12 December 2011
The AHRC Public Engagement Survey 2011
A summary of results
See the AHRC website for presentations given and topics addressed at the Thursday 27th October AHRC meeting on Public Engagement.
How can academics, researchers and professionals in the arts and humanities and the wider cultural sector engage the public in innovative and meaningful ways? How can they realise the benefits of public engagement - for their benefit, their students’, their organisations’, and that of the public itself?
The AHRC is held a one-day event in central London on the 27th October that explored these and other questions, examining both the strategic and the practical challenges facing those working in the arts and humanities and with the help of delegates explored some practical steps towards overcoming the challenges and grasping the opportunities.
The event also included a session on an upcoming AHRC call on public and community engagement (Research for Community Heritage), part of the Connected Communities programme. In addition, the results of the 2011 AHRC survey on public engagement in the arts and humanities were presented for the first time.
Speakers included Professor Sarah Churchwell, (Professor of Public Understanding of the Humanities at UEA), Professor Mark Llewellyn (Strathclyde University), Sophie Duncan (Deputy Director of the NCCPE) and Philip Pothen (AHRC), among others.
The AHRC Public Engagement Survey 2011
The AHRC ran a public engagement survey in March and April 2011 to gather information on arts and humanities researchers’ understanding of and activities in the area of public engagement as a means of supporting and promoting national and institutional goals in public engagement and, through them, the aspirations of researchers themselves.
1. A summary of survey respondents
A total of 611 respondents completed the survey, 49.4% female and 47.3% male (with the remainder not answering the question). More than four fifths (82.3%) were full-time (defined as working 35 hours or more per week), with 17.7% part-time.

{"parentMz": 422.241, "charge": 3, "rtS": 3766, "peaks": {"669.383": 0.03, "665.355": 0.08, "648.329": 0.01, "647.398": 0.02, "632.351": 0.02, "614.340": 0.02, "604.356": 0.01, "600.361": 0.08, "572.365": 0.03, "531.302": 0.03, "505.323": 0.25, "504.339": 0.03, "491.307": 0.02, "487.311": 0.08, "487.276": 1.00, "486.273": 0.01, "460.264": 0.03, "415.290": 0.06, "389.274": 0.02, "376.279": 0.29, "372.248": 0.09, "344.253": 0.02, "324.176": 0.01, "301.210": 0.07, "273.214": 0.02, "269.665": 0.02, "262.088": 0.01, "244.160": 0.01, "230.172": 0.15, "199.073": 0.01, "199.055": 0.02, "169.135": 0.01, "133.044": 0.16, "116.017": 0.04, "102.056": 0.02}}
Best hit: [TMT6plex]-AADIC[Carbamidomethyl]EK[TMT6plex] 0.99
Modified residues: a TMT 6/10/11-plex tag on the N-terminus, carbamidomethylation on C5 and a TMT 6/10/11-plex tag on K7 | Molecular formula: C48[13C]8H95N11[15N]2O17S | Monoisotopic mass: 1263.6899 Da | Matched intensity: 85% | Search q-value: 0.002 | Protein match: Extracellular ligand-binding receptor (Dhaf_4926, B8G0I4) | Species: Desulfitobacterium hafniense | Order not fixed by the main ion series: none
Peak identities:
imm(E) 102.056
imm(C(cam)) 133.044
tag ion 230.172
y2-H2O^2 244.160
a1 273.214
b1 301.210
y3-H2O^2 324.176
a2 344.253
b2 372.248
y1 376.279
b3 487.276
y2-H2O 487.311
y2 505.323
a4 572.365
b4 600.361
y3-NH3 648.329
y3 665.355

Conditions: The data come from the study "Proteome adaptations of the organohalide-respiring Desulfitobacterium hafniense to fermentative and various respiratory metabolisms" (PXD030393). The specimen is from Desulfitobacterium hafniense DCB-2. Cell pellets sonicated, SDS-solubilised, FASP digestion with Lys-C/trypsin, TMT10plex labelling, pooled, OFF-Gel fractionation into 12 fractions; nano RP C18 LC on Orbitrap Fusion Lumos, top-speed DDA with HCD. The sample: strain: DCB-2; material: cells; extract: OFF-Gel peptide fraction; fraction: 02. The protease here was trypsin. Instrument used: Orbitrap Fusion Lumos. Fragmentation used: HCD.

Just over a half of all respondents were under 40 years of age (51.9%), with 47% over 40, with the remainder not wanting to say. 36.8% have been in academia for between one and five years, 18% between six and nine years, 13.7% between 10 and 14 years and 27% for 15 years and more. 3.8% have been in academia for a year or less.
There was an even distribution of the level at which respondents were in their research careers, with 28% saying they were ‘Lecturer/researcher/fellow’, 23.7% ’a Reader or Senior Lecturer’, 23.7% PhD students, 16.2% Professors or above, and 8.3% Junior fellows or Assistant researchers.
Nearly two-thirds described themselves as being in involved in ‘Research and teaching’, 27.3% solely involved in research (including PhDs), 3.1% in teaching only, and 4.9% in management or administration.
When asked who funded their research, 30.4% said AHRC, with 18.4% saying their institution/HEFCE/QR funding and 2.6% ESRC, 2.5% the British Academy and 2.5% another Research Council.
The disciplines represented by the respondents were in the following proportions:
English Literature 11.9
Modern Languages 8.3
Art History 3.3
Classics and Ancient History 3.1
2. Respondents’ understanding of public engagement
The opening question of the survey was one asking for a ‘free-form’ answer – ie. not a tick box. Most answers could be gathered under three main headings:
1. One-way model. Many respondents (around a quarter) understood PE to be concerned with a one-way flow of information, knowledge and expertise, ‘transferring knowledge and ideas from the academy to the general public’, ‘outreach of popular findings,’ the ‘dissemination of research findings’, ‘making information available, etc. Some people revealed a slightly paternalistic approach to PE suggesting it was about ‘educating the public,’ ‘giving people in the public new ideas to think about’ and so on, although this was relatively uncommon among respondents.
2. ‘One-way plus’. Around a quarter of respondents understood PE to be about dissemination but with the interests, views and concerns of ‘the public’ being of central importance to the relationship. One example of this approach would be the following: ‘Convey the findings of arts and humanities research to the general public in a manner which is relevant and interesting to their concerns and experiences.’ The approach, which emphasises ‘relevance’ and the ‘needs’ of the public, suggests that some thinking has taken place about what the public wants or needs from researchers, and what this might mean for the nature of the relationship between researchers and the public.
3. Two-way dialogue. Nearly a half of respondents understood PE to be about exchange, interaction, engagement, partnership, dialogue, two-way flow (of information, knowledge etc), and even collaborating, with the public. Some indicated the benefits to researchers of engaging in this process, with a few seeing it as an opportunity to ‘learn from those outside the academy.’ Some went even further and explicitly referred to it as a means of ‘taking seriously the university’s responsibility’ to share resources.